We started her last week, and it was rained out the first day (downside to free camp is that when it rains, there’s no camp).  The following day was Sammy’s birthday, so I let her stay home.   Marc brought her the following day (it was a Thursday), and she was so miserable and so desperate for him to take her home, she actually ripped out his pants pocket by tugging on it.  Friday, I agreed to GO to camp with her, I’d sit in the bleachers, until her dad could come and we’d switch off (Sam had an appointment I had to bring him too).  She was better on Friday, still clingy, but not crying and even participated.  A little.  For ten minutes.  Out of two.

Once I left though, it got better.  Marc said that she played, had fun, and was actually excited about going to camp the next day – only it was Friday, and we didn’t have camp until Monday.

I hate making my kids do things they don’t want to do.  No surprise, nobody likes that.  But when it’s a no-brainer, like vaccinations, or bloodwork, or homework or going to bed… I do it anyway.  When it’s something like this – going to camp or school – it’s SO hard to make them do it.  Obviously, with a kid with an anxiety disorder, I’ve been doing this for years, and Julie is very different from Sam.  Sam never got better at it.  He wasn’t a little misty about going – he was full-blown kicking and screaming.  Jessie was more like Julie – reluctant, but not terrified.  But when Julie woke up this morning and the first thing she said to me was “please don’t make me go, Mommy, please, I don’t like camp…” God – I wanted to let her stay home.

I didn’t.  It wasn’t an easy morning, she fought it hard, but got her little self dressed, and walked into camp.  She asked, very quietly, if I could please take her home, once we got there, but I kissed her, and told her that I’d be back  before she knew it – and she nodded and went to go sit down.

I think we turned a corner today, I picked her up and she was bubbling over with enthusiasm.  She LOVED camp, was happy about learning tennis, loved reading, had fun.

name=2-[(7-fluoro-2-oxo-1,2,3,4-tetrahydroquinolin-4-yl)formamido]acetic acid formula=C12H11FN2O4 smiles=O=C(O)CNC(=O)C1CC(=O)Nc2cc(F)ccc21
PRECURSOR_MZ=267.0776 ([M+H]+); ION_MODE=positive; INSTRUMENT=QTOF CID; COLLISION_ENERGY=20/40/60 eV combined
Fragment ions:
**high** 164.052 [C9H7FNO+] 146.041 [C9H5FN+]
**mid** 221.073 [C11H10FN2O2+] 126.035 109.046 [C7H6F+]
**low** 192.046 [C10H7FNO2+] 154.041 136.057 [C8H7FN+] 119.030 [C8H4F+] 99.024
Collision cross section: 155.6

Julie isn’t Sam.  And it’s hard, when you’ve got one kid who totally has special needs in one area, to not compare them – to wonder if I had just been more firm with Sam, if I had powered thru his screaming and crying, would he have been better off?  But then I remind myself that I DID.  He didn’t calm down, he didn’t adjust – because his issues aren’t Julie’s.  And even if he had magically separated, and had no anxiety issues – he’d still be dealing with the vision issues, the PTSD.

In other wonderful news – Miss Jessica is off at Harvard Business School this week, attending the Model UN Global Initiatives Conference.

Happy 10th Birthday My Samilicious Boy

Today’s another huge milestone for you – in a year when you’ve faced more struggles and challenges than I ever wanted for you.  It’s a day when we celebrate all that you are, and all that you will become.  Ten years ago, when you were born, I had no idea how to be a mother of a little boy.  And you knew that – but you were wiser than I was, right from the start.  You knew, instinctively, exactly what you needed and how to best achieve it.  You taught me, every single day, how to live in a world that seems scary and hard, how to dig deep for comfort and confidence, and I’ll never be able to describe how much I love you for that.

This has never been more evident than this year.  You’ve lost so much this year, and in so many ways, it’s been hellishly hard.  But I’ve watched you grow, and learn, and face reality and force it to bend to your will.  You find a way, over and over again, to make the impossible okay.  You find a way to cope, to adjust to the limitations and live your life.

This is the year where you learned the geography of the hospital, leading us to the doctor’s office.  This is the year you learned to speak up, to force adults to listen to what you were saying.  You learned when you couldn’t fight, when you had to get thru what was scary and not run away from it.   You grew up this year, in ways that have stunned me, scared me and made me sad and proud and so, so happy to be your mother.

Happy birthday my Sammy boy.  I can’t wait to see what the next ten years bring.

Happy Birthday My Sammy

Ten years.

Sam has always been the child who taught me.  Sammy is the child who pushes me out of my comfort zone, who forces me to dig deep and be the mother he needs.  This year is no exception.

I’m finding today to be bittersweet.  It’s his birthday, and I want so much for him to be able to celebrate like he does every year.  But he can’t, not the way he used to be able to celebrate.  He can’t really see anything more than a few feet away from him.  He won’t participate in an eye exam, and the glasses I begged for aren’t helpful.  So he doesn’t wear them.

I worry about him.  All the time.   I wake up in the middle of the night and start to think, and then I get upset and end up lying there forever, thinking about his future and what it’ll be.   I worry and worry and worry – it feels like a bad dream and I just want to have it all over.  I want his face to be perfect, without a scar all over his chin.  I want him to be able to see and read and write and draw and play legos.